......@@ -735,7 +736,7 @@ been created. It contains the time when is was added as a comment.
Always present when the article is a footnote to another article.
@item sent-at
Present when the article was added as a footnote after the article had
been created. It contains the time when is was added as a footnote.
been created. It contains the time when it was added as a footnote.
@end table
......@@ -813,7 +814,7 @@ these definitions will be made backwards-compatible, if possible.
Creation and deletion of items with a predefined type can cause
arbitrarily complex and wonderous behavior in the server. Furthermore,
the server may place constraints on the items with regard to content,
flags, who can create them, to what objects they can be attached to and
flags, who can create them, to what objects they can be attached and
so forth. The server may also silently enforce specific values for any
field of an item, regardless of what the client requests.
......@@ -1094,7 +1095,7 @@ the there is a match (negative filter), even if one of the filter allowed it. E
@item mx-reject-forward [26] (conference)
Data is a string with either an email name on the same format as
aux-info rediret [8]. The mail is forwarded to this address if it was
aux-info redirect [8]. The mail is forwarded to this address if it was
rejected by "mx-import-filter".
@item notify-comments [27] (letterbox)
......@@ -1743,9 +1744,9 @@ Aux-Item and Aux-Item-Input have the following meaning:
The number of the item within the list where it is found. This number
together with a conference or text number uniquely identifies a
particular aux-item. (There is also a global list of Aux-Items for the
server. That list is manipulated via the @xref{modify-system-info}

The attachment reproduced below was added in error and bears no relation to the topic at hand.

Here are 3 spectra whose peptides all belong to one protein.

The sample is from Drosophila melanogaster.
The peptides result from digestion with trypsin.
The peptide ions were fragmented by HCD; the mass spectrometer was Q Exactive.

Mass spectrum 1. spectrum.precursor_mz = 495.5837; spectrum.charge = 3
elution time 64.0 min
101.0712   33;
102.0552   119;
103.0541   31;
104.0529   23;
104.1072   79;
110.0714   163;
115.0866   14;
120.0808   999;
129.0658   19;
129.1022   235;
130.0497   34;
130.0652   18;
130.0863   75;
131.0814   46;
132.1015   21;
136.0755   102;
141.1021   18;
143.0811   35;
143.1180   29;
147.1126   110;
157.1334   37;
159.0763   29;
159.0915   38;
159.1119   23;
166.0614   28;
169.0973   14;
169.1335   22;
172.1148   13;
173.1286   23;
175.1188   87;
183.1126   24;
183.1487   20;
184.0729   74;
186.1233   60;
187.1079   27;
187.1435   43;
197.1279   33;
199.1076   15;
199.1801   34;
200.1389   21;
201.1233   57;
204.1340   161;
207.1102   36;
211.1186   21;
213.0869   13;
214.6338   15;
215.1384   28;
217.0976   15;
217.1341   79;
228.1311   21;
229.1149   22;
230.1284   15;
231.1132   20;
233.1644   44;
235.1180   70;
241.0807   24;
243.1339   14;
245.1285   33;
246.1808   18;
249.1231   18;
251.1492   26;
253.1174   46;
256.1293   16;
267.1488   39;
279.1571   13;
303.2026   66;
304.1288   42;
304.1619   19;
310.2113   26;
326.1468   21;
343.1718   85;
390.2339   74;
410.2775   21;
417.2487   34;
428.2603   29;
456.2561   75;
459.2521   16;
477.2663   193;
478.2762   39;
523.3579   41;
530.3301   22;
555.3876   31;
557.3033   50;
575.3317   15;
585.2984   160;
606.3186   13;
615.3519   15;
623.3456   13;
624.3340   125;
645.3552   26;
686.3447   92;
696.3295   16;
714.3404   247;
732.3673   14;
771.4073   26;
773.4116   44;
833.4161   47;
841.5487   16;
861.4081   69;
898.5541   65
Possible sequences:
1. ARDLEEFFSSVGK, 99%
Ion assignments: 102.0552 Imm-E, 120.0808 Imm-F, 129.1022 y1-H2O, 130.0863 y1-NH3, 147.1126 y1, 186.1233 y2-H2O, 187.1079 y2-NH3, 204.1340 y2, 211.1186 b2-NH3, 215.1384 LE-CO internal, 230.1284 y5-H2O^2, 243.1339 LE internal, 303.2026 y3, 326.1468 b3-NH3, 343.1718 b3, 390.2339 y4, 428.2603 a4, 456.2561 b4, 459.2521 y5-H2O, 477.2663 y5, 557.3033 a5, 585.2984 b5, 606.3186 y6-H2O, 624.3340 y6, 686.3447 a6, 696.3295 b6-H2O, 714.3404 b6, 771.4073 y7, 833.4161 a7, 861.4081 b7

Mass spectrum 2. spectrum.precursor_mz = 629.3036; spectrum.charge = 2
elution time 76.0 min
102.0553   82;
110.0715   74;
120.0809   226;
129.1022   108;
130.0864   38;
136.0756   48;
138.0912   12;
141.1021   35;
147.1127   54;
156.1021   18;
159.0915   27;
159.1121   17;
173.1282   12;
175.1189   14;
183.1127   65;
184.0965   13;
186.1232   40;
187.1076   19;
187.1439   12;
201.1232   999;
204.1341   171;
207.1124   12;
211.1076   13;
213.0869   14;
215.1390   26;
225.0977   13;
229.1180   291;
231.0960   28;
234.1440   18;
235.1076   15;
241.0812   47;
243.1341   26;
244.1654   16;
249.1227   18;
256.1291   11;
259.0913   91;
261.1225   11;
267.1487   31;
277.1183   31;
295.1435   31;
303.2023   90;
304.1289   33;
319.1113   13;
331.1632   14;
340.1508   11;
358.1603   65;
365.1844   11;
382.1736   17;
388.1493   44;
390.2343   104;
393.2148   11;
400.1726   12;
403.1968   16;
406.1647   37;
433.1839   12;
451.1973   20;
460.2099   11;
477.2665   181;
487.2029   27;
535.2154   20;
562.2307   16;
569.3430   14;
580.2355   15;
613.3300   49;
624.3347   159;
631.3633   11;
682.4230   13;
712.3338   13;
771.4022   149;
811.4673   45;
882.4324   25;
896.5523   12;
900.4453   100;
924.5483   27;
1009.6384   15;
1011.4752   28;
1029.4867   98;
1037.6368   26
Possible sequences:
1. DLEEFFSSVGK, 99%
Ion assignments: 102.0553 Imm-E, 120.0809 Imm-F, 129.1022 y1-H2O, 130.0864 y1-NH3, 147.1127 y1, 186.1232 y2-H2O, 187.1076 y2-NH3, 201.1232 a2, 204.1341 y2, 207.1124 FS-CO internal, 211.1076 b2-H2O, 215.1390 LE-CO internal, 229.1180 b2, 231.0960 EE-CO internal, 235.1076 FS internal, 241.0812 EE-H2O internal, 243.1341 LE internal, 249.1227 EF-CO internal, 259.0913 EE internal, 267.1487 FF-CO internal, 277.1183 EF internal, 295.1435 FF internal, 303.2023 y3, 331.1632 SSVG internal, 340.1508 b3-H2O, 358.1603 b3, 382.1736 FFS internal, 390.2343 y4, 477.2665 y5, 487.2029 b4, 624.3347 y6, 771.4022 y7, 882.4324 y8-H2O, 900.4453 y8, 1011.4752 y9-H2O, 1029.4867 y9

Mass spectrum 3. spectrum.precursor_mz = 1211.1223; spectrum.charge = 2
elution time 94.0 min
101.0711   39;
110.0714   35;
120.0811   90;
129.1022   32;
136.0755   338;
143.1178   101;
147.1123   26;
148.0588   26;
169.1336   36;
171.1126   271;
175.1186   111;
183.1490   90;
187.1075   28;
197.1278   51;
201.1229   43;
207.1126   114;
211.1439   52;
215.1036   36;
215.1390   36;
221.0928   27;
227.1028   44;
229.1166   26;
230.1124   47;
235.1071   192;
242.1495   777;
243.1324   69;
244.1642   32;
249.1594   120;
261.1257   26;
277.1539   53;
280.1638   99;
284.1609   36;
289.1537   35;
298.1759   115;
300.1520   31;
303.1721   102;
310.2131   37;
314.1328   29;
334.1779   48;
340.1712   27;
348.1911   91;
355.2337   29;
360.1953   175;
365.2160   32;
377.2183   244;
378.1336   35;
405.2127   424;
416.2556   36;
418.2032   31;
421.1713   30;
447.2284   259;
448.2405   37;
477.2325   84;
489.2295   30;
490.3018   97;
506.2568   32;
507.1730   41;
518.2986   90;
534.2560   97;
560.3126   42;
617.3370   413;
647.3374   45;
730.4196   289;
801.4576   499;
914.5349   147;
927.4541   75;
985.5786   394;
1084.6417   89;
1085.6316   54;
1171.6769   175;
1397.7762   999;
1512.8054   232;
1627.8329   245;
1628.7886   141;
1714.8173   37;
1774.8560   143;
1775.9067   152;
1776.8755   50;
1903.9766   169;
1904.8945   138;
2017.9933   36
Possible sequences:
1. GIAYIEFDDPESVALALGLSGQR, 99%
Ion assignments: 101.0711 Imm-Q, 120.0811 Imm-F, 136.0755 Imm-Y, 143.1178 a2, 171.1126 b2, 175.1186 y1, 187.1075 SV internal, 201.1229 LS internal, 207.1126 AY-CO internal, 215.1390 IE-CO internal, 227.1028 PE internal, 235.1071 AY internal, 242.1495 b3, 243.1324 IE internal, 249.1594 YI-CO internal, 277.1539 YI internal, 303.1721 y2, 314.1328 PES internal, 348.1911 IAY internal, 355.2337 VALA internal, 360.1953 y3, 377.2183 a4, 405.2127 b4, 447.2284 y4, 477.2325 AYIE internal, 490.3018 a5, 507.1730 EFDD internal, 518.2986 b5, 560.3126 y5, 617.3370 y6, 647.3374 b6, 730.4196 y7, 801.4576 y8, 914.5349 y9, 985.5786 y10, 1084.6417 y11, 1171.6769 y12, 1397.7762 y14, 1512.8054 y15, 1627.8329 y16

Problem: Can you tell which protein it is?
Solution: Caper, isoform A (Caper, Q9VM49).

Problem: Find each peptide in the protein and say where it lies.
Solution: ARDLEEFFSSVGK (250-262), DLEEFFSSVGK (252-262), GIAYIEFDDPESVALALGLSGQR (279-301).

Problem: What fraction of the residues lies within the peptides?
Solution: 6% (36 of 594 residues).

request, and when using that request the aux-no is enough to uniquely
identify the aux-item.)
server. That list is manipulated via the modify-system-info
(@pxref{modify-system-info}) request, and when using that request the
aux-no is enough to uniquely identify the aux-item.)
This field is not present in @code{Aux-Item-Input}. It is assigned by
the server.
......@@ -5224,7 +5225,7 @@ person's membership list.
( Text-List );
@end example
This call is obsolete; @xref{map-created-texts} should be used instead.
This call is obsolete; instead you should use @ref{map-created-texts}.
This call returns a list of the texts written by a person.
@code{person} is the person whose created texts are to be
......@@ -7565,7 +7566,7 @@ text numbers, each person has a mapping from the N:th text written by
him to the global text number. This function can be used to retrieve
part of that mapping.
@xref{local-to-global} for more information and examples.
More information and examples may be found in @ref{local-to-global}.
@unnumberedsubsec Error codes
......@@ -8512,7 +8513,7 @@ to answer some questions that seem to come up over and over again.
@node What do I have unread
@subsection What do I have unread
Each person has a membership list containing the conferences the persin
Each person has a membership list containing the conferences the person
is a member of. Each element is an object of type Membership. Among
other things it contains the number of the conference, the priority of
the membership, when the person most recently marked a text as read in
......@@ -8718,13 +8719,13 @@ For the mail exporter to work, it will need special privileges.
The main job of the mail importer is to figure out where to deliver mail
and how to deal with threading. The importer can find the recipients in
the @code{To} and @code{CC} headers of the message. The current (very
simple) importer uses addresses like ``p@i{person}@@@i{server}, wherre
simple) importer uses addresses like ``p@i{person}@@@i{server}, where
@i{person} is the number of the recipient and @i{server} is the LysKOM
server.
The importer should add recipients in the @code{CC} header as
carbon-copy-recipients, and recipients in the @code{To} header as
regular recipients. The importer needs to be careful to not deliver
regular recipients. The importer needs to be careful not to deliver
messages to conferences that do not allow messages, even though the
server might not complain.
......